Enlightened, Season 2
Can Amy survive her dreams coming true?
Posted Sunday, Feb. 17, 2013, at 10:00 PM
Luke Wilson as Levi Callow and Laura Dern as Amy Jellicoe.
Photo by Lacey Terrell/HBO
Every week, Jeffrey Bloomer will have an IM conversation with a different fan of Enlightened. This week, he rehashes episode 2.6 with Miriam Krule, a Slate copy editor.
Jeff: So do you have a new boyfriend or what, Miriam?
Miriam: I really can’t talk about this with you, Jeff. Seriously though, I hope Amy doesn’t, because I'm a Levi fan and was so glad to see him come back from rehab. This episode had such a different tone than the rest of the season—even series—and I was trying to put my finger on why. Then I realized it was because, for the first time, everything seems to be going well for Amy. But, like, genuinely great—everything she wants, everything she wanted, is happening. It's not just in her head anymore.
Jeff: I was so happy Helen cut through the shit and just asked Amy what was going on with her. But you're absolutely right: Amy is closing in on nirvana. Levi returns, wants Amy back, and even offers to try to heal her biggest scar, her miscarriage. She finally sleeps with Jeff, because that needed to happen. And she is about to slay her corporate monsters.
At the same time, we've never seen her more vulnerable. Naturally, now that her fantasies are beginning to become real, she has no idea what to do. The panic attack she has in front of Helen continued the show's recent tradition of making me bawl my eyes out.
Miriam: I have to confess that I'm not a big Enlightened crier, but that moment in her room with her mother was probably the closest I’ve come to tears. People talk about the discomfort they get from watching the show, but this felt like the one true, authentic release of emotions we’ve seen from Amy.
That said, the high-five Dougie gave Amy was a bit much for me, though—like some kind of calm before the storm? I think Jeff and his article are going to be the source of her necessary downfall. It would be fitting for the thing that might save Amy to be the thing that drags her down deeper.
Jeff: Why is her downfall necessary? I think one of the secret keys to Enlightened is realizing Amy is kind of right about everything, she just works overtime to make it seem like she's a kook.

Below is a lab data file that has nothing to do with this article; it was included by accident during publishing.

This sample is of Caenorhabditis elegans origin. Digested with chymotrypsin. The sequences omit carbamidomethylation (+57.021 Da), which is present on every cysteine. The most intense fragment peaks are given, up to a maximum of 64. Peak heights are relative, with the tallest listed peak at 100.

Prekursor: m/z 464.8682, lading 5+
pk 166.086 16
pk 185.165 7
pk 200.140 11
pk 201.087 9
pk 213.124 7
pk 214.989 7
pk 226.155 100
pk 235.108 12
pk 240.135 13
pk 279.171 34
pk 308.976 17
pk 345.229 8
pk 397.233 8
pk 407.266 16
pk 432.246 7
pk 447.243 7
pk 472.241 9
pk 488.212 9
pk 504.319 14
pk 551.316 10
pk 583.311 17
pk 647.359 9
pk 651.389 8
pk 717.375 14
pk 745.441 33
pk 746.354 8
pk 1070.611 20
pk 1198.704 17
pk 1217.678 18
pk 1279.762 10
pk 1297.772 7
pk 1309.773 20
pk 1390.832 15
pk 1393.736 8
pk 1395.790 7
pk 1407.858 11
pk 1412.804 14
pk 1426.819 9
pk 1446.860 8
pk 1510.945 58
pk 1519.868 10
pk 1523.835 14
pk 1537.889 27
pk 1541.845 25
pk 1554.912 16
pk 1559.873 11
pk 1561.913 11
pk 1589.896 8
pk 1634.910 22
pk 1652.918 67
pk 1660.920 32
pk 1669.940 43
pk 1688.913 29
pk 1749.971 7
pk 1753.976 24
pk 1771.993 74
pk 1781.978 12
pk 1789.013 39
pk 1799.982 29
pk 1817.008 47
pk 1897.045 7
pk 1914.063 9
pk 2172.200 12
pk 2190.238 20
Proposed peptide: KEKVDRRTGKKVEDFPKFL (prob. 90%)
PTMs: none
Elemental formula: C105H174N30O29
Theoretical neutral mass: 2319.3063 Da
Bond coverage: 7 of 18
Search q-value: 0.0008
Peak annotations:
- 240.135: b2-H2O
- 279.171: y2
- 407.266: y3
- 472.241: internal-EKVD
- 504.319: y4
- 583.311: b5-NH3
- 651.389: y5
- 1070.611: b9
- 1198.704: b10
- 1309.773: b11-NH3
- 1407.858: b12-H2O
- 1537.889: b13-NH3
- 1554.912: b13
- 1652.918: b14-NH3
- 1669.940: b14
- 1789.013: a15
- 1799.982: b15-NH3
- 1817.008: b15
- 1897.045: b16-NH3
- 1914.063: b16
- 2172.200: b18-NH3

And not that this is exactly a love triangle, but do you think Levi is really Amy’s salvation? Do you think he's "fixed," as he says? Or do you think Jeff's quasi-revolutionary posturing is too seductive?
Miriam: The oversimplified version, in my mind, is that Levi is who she wants to be with, whereas Jeff is the person she wants to want to be with. But then Levi comes back seeming pretty excellent. She doesn't know about what went down in rehab until now because he never sent that letter. When he told Amy “life is beautiful" and then threw that baseball with perfect form, I swooned.
Back to your question about the downfall being necessary: For me, that's part of the point. The struggle is what Amy wants, what she needs. The hardships are her motivation, and when she seems to be getting everything, she's so overwhelmed—and not by happiness.
Jeff: Yes, Levi, swoon. You’re right about Amy being so consumed and motivated by the struggle that she doesn't know what to do without one. But I hope the diagnosis isn't chronic. Maybe we're just seeing growing pains while learns how to be happy again. It could happen!
I also have my own theory why Jeff might not work out: I think he's Amy dressed up in big-city-intellectual clothes. The "tyranny is over!” line is kind of a giveaway. He certainly talks the talk better than Amy ever could, but I'm not sure that his rallying cry against the faceless corporate menace is any more sophisticated than Amy's.
Miriam: Well, he’s successful Amy, which is a huge difference. He's who Amy thinks she wants to be. But isn’t he exactly who every liberal-minded college sophomore wants to be? And is that so bad?
Jeff: I suppose not. I shouldn't roll my eyes so quickly. Perhaps it's another case of Amy (or in this case, Jeff) being in the right, just in the most annoying, self-serving way possible. I mean, "It's like the Wikileaks of Abaddon! You're Julian Assange!" Shut up, Jeff.
Miriam: Exactly. The only real voice of reason is Tyler, whose vindictive side is perhaps more entertaining, though less endearing, than his I-love-Molly Shannon side.
Jeff: Yes, I agree. I'm sad his unhinged inner demon hasn’t manifested on anyone else. Molly Shannon melts another heart. That said, can he please stop second-guessing this thing already, FFS? Yeah, he kind of used Eileen in the beginning, but he needs to just deal with it. Let's hope the show never sees reason to have Eileen figure out the origins of their relationship. I see no point in going down that path.
Miriam: Wait, are you saying you don't want to unhinged Eileen join forces with unhinged Tyler? The second I saw Molly Shannon I got excited for an epic breakdown to rival Amy's.
Jeff: Do I want to see that? For sure. But she's so well adjusted! She is like the anti-Amy in a way, pure of soul and intention but not a self-absorbed jerk.
Miriam: It's true. As much as I love Wet Hot American Summer, it's nice to see she's moved on. Which seems to be the general gist of this episode: a more adult and responsible group of people. Levi, Dougie, Amy, even Tyler in a way.
Jeff: Ha, well, Dougie did belt out "Kiss my black ass!" at one point. Some things don't change, nor should they. I think it's time to go wipe my misty eyes and go prepare for the coming storm.
Miriam: OK, I’m just gonna hang here and catch the sunset.
Miriam Krule is a Slate copy editor and edits Slate's religion column "Faith-Based."